On a free vote, the Commons would probably vote overwhelmingly in favour of bringing Northern Ireland’s abortion laws into line with those in the rest of the UK. But the domestic violence bill, which Creasy would like to use as a vehicle for an abortion amendment, is still at the consultation phase and, even when it does come to the Commons, Downing Street thinks that the Sewel convention will ensure that Northern Ireland pertained amendments get ruled inadmissable.
Dawn Butler, the darknes minister for women and equalities, told Labour would be appearing investigating what legislative alternatives it could use to ensure MPs did get a vote on this.” No girl in the UK should be denied access to a safe, legal abortion ,” she told. But party sources would not elaborate on what those options might be.
In the past polls have revealed strong supporting in Northern Ireland for relaxing abortion statutes in at the least some circumstances, although not to the extent allowed in the rest of the UK.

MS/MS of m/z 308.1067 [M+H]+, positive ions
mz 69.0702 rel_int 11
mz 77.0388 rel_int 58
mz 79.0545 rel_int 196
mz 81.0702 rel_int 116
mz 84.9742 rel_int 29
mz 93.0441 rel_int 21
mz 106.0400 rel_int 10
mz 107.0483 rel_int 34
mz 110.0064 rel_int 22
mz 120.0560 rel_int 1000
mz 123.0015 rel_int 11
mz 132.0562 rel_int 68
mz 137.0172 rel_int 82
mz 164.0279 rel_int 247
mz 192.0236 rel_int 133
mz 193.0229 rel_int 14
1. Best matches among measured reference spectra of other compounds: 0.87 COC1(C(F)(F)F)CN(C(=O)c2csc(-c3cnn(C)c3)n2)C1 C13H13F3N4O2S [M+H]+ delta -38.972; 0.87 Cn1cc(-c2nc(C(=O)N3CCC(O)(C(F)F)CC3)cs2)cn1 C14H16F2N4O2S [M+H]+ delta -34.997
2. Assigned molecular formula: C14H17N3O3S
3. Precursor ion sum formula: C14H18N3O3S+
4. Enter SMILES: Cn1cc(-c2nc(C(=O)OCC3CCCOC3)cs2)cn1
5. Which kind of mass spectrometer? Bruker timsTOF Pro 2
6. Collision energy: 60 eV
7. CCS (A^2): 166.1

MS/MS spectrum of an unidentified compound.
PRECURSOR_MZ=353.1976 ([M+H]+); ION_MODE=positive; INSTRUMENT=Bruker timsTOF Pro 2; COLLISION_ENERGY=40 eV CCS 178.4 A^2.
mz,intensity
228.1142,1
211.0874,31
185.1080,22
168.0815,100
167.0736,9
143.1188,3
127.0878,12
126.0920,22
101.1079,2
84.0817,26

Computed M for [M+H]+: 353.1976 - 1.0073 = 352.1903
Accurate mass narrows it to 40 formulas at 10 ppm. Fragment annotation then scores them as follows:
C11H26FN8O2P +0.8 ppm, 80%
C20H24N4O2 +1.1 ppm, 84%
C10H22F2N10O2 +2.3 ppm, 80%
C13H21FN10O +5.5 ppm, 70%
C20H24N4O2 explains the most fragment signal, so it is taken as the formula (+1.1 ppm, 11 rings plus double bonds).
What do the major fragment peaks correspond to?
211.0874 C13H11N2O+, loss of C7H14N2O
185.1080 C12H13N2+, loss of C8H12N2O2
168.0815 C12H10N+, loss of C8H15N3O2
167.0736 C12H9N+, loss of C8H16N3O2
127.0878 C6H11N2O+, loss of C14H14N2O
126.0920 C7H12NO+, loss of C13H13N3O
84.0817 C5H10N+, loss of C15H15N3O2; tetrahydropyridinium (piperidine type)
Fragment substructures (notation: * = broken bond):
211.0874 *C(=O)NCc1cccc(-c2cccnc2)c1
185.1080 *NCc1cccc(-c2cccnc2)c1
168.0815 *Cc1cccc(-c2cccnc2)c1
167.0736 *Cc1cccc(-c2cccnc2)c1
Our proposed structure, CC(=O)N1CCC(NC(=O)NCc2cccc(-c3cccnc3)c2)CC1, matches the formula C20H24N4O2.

Currently abortions in Northern Ireland’s hospitals are only available to women and girls where “peoples lives” or health is in grave threat; only 23 were carried out between 2013 -1 4.
The call for a referendum is opposed by some of the MPs who want to change the law in Northern Ireland. Creasy pointed out that, while a referendum was necessary in the Republic because of its constitution, that was not the case in a north. A referendum would be a move” in the wrong direction” because the law should be changed now, she said.
Arlene Foster, the DUP leader, told:” The legislation governing abortion is a devolved matter and it is for the Northern Ireland assembly to debate and choose such issues. Some of those who wish to circumvent the assembly’s role may be doing so simply to avoid its decision. The DUP is a pro-life party and we are still articulated our position .”
Sinn Fein, the second-largest party in Northern Ireland, supports limited change to Northern Ireland’s abortion laws. Michelle O’Neill, its leader in Northern Ireland, told ITV on Sunday that the region was ” becoming a backwater” in terms of rights because of the position taken by unionists.
A spokesperson for Unite, one of the largest unions representing employees in Northern Ireland, backed the RCM’s call for a referendum.
” As long as it does not in any way necessitate imposing direct regulation Unite would like Theresa May to consider the idea of a local referendum and explain to is why, if she objected, the people in Northern Ireland wouldn’t be granted one ,” a Unite spokesperson said.